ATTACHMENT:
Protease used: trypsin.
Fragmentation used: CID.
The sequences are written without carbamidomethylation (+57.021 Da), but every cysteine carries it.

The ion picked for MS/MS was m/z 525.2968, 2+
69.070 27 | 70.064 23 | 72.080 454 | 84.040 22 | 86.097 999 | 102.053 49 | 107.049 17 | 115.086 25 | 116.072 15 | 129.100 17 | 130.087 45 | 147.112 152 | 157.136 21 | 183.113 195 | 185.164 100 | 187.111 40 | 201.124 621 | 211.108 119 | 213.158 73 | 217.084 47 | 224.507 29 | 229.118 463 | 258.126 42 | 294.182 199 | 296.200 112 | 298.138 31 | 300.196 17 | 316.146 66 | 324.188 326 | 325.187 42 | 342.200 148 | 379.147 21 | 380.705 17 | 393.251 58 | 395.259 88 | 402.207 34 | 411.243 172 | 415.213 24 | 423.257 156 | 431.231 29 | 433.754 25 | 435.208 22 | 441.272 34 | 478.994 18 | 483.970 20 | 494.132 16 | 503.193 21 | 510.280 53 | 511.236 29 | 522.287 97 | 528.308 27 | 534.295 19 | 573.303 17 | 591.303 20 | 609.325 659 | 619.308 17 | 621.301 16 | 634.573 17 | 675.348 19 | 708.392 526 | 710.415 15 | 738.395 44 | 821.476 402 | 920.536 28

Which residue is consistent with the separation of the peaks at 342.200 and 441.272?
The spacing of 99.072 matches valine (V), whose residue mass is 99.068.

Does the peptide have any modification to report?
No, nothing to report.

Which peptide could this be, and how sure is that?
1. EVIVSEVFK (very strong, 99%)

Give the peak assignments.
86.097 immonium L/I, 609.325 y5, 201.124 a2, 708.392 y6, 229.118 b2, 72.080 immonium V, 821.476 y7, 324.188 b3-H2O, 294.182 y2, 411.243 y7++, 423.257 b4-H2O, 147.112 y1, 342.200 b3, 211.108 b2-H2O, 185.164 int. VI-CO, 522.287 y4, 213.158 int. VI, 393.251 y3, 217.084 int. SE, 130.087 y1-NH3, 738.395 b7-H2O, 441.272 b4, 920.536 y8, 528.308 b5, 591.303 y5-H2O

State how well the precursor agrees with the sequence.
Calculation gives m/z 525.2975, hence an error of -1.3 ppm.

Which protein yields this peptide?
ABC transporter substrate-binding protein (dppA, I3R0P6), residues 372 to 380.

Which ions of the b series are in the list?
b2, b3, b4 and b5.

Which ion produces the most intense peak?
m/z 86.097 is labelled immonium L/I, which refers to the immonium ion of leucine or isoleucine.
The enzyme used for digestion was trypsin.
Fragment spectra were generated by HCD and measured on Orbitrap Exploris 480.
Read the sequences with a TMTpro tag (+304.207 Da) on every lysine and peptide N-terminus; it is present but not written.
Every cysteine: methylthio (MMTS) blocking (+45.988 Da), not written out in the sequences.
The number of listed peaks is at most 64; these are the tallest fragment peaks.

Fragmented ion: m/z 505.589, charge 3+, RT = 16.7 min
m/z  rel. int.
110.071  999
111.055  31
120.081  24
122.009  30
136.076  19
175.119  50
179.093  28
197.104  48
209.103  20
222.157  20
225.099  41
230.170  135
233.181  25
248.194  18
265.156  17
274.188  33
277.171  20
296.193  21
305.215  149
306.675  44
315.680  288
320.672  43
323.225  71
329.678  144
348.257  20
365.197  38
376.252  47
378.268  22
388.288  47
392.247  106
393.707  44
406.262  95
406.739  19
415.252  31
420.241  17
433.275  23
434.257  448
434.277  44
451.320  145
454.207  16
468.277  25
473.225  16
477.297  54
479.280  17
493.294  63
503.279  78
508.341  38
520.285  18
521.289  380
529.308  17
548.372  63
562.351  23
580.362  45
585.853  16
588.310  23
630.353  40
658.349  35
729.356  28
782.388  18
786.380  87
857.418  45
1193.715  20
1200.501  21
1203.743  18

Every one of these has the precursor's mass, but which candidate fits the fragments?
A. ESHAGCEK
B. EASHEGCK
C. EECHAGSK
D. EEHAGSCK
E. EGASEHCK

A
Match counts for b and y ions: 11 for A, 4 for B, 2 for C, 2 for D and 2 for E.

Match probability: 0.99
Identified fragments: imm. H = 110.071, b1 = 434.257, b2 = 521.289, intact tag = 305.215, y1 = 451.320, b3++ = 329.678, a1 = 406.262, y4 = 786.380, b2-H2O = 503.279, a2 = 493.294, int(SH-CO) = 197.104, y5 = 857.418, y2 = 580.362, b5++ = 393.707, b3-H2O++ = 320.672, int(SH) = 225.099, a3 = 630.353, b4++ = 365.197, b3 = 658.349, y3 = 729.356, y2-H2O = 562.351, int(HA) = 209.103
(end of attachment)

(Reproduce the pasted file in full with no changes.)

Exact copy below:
Protease used: trypsin.
Fragmentation used: CID.
The sequences are written without carbamidomethylation (+57.021 Da), but every cysteine carries it.

The ion picked for MS/MS was m/z 525.2968, 2+
69.070 27 | 70.064 23 | 72.080 454 | 84.040 22 | 86.097 999 | 102.053 49 | 107.049 17 | 115.086 25 | 116.072 15 | 129.100 17 | 130.087 45 | 147.112 152 | 157.136 21 | 183.113 195 | 185.164 100 | 187.111 40 | 201.124 621 | 211.108 119 | 213.158 73 | 217.084 47 | 224.507 29 | 229.118 463 | 258.126 42 | 294.182 199 | 296.200 112 | 298.138 31 | 300.196 17 | 316.146 66 | 324.188 326 | 325.187 42 | 342.200 148 | 379.147 21 | 380.705 17 | 393.251 58 | 395.259 88 | 402.207 34 | 411.243 172 | 415.213 24 | 423.257 156 | 431.231 29 | 433.754 25 | 435.208 22 | 441.272 34 | 478.994 18 | 483.970 20 | 494.132 16 | 503.193 21 | 510.280 53 | 511.236 29 | 522.287 97 | 528.308 27 | 534.295 19 | 573.303 17 | 591.303 20 | 609.325 659 | 619.308 17 | 621.301 16 | 634.573 17 | 675.348 19 | 708.392 526 | 710.415 15 | 738.395 44 | 821.476 402 | 920.536 28

Which residue is consistent with the separation of the peaks at 342.200 and 441.272?
The spacing of 99.072 matches valine (V), whose residue mass is 99.068.

Does the peptide have any modification to report?
No, nothing to report.

Which peptide could this be, and how sure is that?
1. EVIVSEVFK (very strong, 99%)

Give the peak assignments.
86.097 immonium L/I, 609.325 y5, 201.124 a2, 708.392 y6, 229.118 b2, 72.080 immonium V, 821.476 y7, 324.188 b3-H2O, 294.182 y2, 411.243 y7++, 423.257 b4-H2O, 147.112 y1, 342.200 b3, 211.108 b2-H2O, 185.164 int. VI-CO, 522.287 y4, 213.158 int. VI, 393.251 y3, 217.084 int. SE, 130.087 y1-NH3, 738.395 b7-H2O, 441.272 b4, 920.536 y8, 528.308 b5, 591.303 y5-H2O

State how well the precursor agrees with the sequence.
Calculation gives m/z 525.2975, hence an error of -1.3 ppm.

Which protein yields this peptide?
ABC transporter substrate-binding protein (dppA, I3R0P6), residues 372 to 380.

Which ions of the b series are in the list?
b2, b3, b4 and b5.

Which ion produces the most intense peak?
m/z 86.097 is labelled immonium L/I, which refers to the immonium ion of leucine or isoleucine.
The enzyme used for digestion was trypsin.
Fragment spectra were generated by HCD and measured on Orbitrap Exploris 480.
Read the sequences with a TMTpro tag (+304.207 Da) on every lysine and peptide N-terminus; it is present but not written.
Every cysteine: methylthio (MMTS) blocking (+45.988 Da), not written out in the sequences.
The number of listed peaks is at most 64; these are the tallest fragment peaks.

Fragmented ion: m/z 505.589, charge 3+, RT = 16.7 min
m/z  rel. int.
110.071  999
111.055  31
120.081  24
122.009  30
136.076  19
175.119  50
179.093  28
197.104  48
209.103  20
222.157  20
225.099  41
230.170  135
233.181  25
248.194  18
265.156  17
274.188  33
277.171  20
296.193  21
305.215  149
306.675  44
315.680  288
320.672  43
323.225  71
329.678  144
348.257  20
365.197  38
376.252  47
378.268  22
388.288  47
392.247  106
393.707  44
406.262  95
406.739  19
415.252  31
420.241  17
433.275  23
434.257  448
434.277  44
451.320  145
454.207  16
468.277  25
473.225  16
477.297  54
479.280  17
493.294  63
503.279  78
508.341  38
520.285  18
521.289  380
529.308  17
548.372  63
562.351  23
580.362  45
585.853  16
588.310  23
630.353  40
658.349  35
729.356  28
782.388  18
786.380  87
857.418  45
1193.715  20
1200.501  21
1203.743  18

Every one of these has the precursor's mass, but which candidate fits the fragments?
A. ESHAGCEK
B. EASHEGCK
C. EECHAGSK
D. EEHAGSCK
E. EGASEHCK

A
Match counts for b and y ions: 11 for A, 4 for B, 2 for C, 2 for D and 2 for E.

Match probability: 0.99
Identified fragments: imm. H = 110.071, b1 = 434.257, b2 = 521.289, intact tag = 305.215, y1 = 451.320, b3++ = 329.678, a1 = 406.262, y4 = 786.380, b2-H2O = 503.279, a2 = 493.294, int(SH-CO) = 197.104, y5 = 857.418, y2 = 580.362, b5++ = 393.707, b3-H2O++ = 320.672, int(SH) = 225.099, a3 = 630.353, b4++ = 365.197, b3 = 658.349, y3 = 729.356, y2-H2O = 562.351, int(HA) = 209.103